By Erin Dougherty Foley and Kimberly Shen, Summer Fellow

Seyfarth Synopsis: On July 14, 2022, the U.S. Court of Appeals for the Seventh Circuit affirmed summary judgment in an Americans With Disabilities Act discrimination and retaliation case filed by an employee with multiple sclerosis. In rejecting the plaintiff’s claims, the Court’s decision points to the importance of employers having
Continue Reading Seventh Circuit Decision Highlights the Importance of Designing a Legally Compliant PTO Policy

By: Julia Keenan, Alex Drummond and Robert Nobile

On July 1, 2022, the law Florida Governor Ron DeSantis labeled the “Stop the Wrongs to Our Kids and Employees,” or Stop WOKE (“Act”), is set to go into effect, amending Florida’s employment discrimination laws state wide.  The Act is currently facing a First Amendment challenge in Florida.  However, on Monday, June
Continue Reading Florida’s Stop WOKE Act Is Set To Go Into Effect On July 1 – What Should Employers Do?

By Gillian B. Lepore, Vy’Shaey M. Mitchell, and Sara Eber Fowler

Seyfarth Synopsis: Chicago’s amendments to its Human Rights Ordinance expanding the definition of sexual harassment and implementing new policy and training requirements go into effect on July 1, 2022. Employers should ensure that they are updating their policies and training plans accordingly.

The City of
Continue Reading Chicago Strengthens Its Protections Against Sexual Harassment With Mandatory Policies And Trainings For All Employers

By Danielle R. Rabie and Erin Dougherty Foley

Seyfarth Synopsis: Despite inopportune remarks by a decision-maker, an employer was able to prevail in an age discrimination case where underlying reason for employee’s terminated was, in fact, insubordination, and not some pretext for discrimination.

Background

In January 2021, the Sixth Circuit Court of Appeals affirmed the Southern District of Ohio
Continue Reading An Age Old Problem: Age Discrimination Cases in the Workplace

By Erin Dougherty Foley and Katherine Mendez

Seyfarth Synopsis: In light of recent events, the Employment Law Lookout Blog provides some reflection and thought on returning to work in uncertain times.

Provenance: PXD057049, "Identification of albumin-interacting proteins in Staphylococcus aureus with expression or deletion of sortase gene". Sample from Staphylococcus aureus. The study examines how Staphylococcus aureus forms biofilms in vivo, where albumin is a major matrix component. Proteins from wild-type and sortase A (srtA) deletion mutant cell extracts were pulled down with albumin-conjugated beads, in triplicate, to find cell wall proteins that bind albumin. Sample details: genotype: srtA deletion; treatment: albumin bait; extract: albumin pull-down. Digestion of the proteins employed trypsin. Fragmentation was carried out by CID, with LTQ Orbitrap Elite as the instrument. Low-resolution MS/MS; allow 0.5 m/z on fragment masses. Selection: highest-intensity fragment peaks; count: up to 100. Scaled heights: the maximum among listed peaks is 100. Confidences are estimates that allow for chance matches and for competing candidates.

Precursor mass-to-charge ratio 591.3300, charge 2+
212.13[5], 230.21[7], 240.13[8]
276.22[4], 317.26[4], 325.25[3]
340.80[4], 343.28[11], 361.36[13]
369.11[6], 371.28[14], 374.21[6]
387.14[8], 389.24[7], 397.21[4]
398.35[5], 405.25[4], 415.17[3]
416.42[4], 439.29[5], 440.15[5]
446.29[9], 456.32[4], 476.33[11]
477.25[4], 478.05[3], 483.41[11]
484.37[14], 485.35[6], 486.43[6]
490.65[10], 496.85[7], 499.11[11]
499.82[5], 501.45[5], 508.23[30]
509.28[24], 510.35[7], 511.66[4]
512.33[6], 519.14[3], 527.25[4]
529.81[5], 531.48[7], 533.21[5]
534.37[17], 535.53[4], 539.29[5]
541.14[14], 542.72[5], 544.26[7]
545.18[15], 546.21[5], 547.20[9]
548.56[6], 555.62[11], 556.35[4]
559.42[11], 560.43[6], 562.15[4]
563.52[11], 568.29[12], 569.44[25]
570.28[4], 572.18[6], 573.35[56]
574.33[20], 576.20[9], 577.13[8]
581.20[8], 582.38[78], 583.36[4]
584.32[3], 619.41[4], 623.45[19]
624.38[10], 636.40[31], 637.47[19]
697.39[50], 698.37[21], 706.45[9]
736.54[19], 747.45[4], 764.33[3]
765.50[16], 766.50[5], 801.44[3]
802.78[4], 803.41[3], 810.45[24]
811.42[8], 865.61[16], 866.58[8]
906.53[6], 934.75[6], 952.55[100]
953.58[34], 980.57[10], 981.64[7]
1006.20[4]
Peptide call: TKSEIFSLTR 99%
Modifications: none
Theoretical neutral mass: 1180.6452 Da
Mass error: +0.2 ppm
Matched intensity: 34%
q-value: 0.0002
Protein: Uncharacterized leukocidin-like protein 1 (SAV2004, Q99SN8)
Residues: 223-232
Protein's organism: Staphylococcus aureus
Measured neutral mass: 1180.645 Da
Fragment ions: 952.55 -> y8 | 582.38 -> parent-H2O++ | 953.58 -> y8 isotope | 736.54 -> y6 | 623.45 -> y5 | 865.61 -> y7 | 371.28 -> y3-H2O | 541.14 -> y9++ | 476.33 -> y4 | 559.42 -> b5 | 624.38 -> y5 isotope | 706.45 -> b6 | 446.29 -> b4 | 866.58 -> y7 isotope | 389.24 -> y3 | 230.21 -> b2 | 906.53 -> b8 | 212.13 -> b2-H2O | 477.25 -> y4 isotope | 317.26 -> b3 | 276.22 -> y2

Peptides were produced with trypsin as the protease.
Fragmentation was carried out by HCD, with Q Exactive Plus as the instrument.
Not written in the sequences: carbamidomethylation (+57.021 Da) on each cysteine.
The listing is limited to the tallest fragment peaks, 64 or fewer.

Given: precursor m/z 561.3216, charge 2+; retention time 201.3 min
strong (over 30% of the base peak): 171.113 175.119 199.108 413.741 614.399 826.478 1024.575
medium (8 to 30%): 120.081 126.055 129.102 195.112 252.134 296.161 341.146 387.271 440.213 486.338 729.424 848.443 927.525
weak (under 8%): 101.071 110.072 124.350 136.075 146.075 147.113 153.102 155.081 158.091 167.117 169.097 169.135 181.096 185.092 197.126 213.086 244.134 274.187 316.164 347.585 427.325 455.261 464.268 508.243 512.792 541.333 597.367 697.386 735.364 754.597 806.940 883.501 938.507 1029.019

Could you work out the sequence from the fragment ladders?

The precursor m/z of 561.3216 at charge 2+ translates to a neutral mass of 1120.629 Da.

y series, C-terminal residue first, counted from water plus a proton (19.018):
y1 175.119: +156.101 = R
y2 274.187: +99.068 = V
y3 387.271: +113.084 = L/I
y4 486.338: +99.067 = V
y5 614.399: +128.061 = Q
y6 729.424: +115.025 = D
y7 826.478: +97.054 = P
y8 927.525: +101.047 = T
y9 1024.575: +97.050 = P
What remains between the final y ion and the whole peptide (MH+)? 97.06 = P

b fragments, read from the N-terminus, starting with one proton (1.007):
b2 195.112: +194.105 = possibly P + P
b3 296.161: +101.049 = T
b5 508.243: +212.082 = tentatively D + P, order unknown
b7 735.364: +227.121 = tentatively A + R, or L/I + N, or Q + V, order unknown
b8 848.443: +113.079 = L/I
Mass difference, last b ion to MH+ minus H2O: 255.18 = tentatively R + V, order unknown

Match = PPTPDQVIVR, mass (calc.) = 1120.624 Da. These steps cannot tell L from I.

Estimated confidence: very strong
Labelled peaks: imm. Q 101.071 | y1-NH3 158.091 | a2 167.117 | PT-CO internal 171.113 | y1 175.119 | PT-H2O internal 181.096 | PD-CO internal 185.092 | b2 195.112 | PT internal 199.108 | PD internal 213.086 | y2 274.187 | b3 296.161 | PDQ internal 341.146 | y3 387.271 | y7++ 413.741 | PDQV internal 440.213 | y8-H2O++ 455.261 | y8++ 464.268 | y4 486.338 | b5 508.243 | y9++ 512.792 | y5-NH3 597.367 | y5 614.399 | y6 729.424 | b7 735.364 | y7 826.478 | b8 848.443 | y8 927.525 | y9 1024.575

In February and March we were only just preparing for, and beginning to respond to, the worldwide pandemic. Many of the issues related to returning to work have
Continue Reading Considerations for Employers Returning To Work Amidst Social Unrest and COVID-19

By Linda C. Schoonmaker and Brian A. Wadsworth

Seyfarth Synopsis: The First Circuit recently sided with an employer in a disability discrimination suit in Trahan v. Wayfair Maine, Inc., Civil Action 19-1961.

The former employee plaintiff claimed that her employer discriminated against her when it terminated her employment and failed to honor her accommodation request after the employer
Continue Reading Too Little, Too Late: The First Circuit Finds For Employers in an Accommodation Request Made After The Termination Decision

By Kyla J. Miller and Tracy M. Billows

Seyfarth Synopsis: The 4th Circuit rejected a punitive damages award won by a male AutoZone worker who accused the Company of blatantly ignoring complaints of sexual harassment by his female co-worker, finding that managers who failed to act on his complaint, without proof of intentional conduct, did not warrant a punitive
Continue Reading Punitives Are Meant to Punish: So What Happens When Management Watches & Ignores Complaints of Female-on-Male Sexual Harassment?

By Funto P. Seton and Esteban Shardonofsky

Seyfarth Synopsis: The US Supreme Court has never directly decided and the federal courts of appeal have not reached a unanimous decision on whether the “but for” or “motivating factor” standard applies to retaliation claims under the Family and Medical Leave Act (FMLA). An interlocutory appeal recently taken from the federal court
Continue Reading “But For” or “Motivating Factor” Under the FMLA? The Fifth Circuit May Soon Clarify and Join the Circuit Split

By Christina Jaremus and Katherine Mendez

Seyfarth Synopsis: Governors are already discussing lifting stay-at-home restrictions.  However, certain changes to the workplace that were implemented during the shelter-in-place period may persist.  As Steven Hawking said, intelligence is the ability to adapt to change.  No one knows this better than businesses whose success often relies on quickly adapting to change.
Continue Reading Three Ways COVID-19 Is Changing How We Will Work In The Future

By Tonya M. Esposito and Renee B. Appel

Seyfarth Synopsis:  In its largest mass enforcement action involving cannabidiol (CBD) yet, the U.S. Food & Drug Administration (FDA) announced on November 25 the issuance of 15 warning letters to various companies for illegally selling products containing CBD.  In addition to the letters, the FDA published a revised Consumer Update detailing
Continue Reading FDA Stresses CBD Safety Concerns in 15 Warning Letters and Revised Consumer Update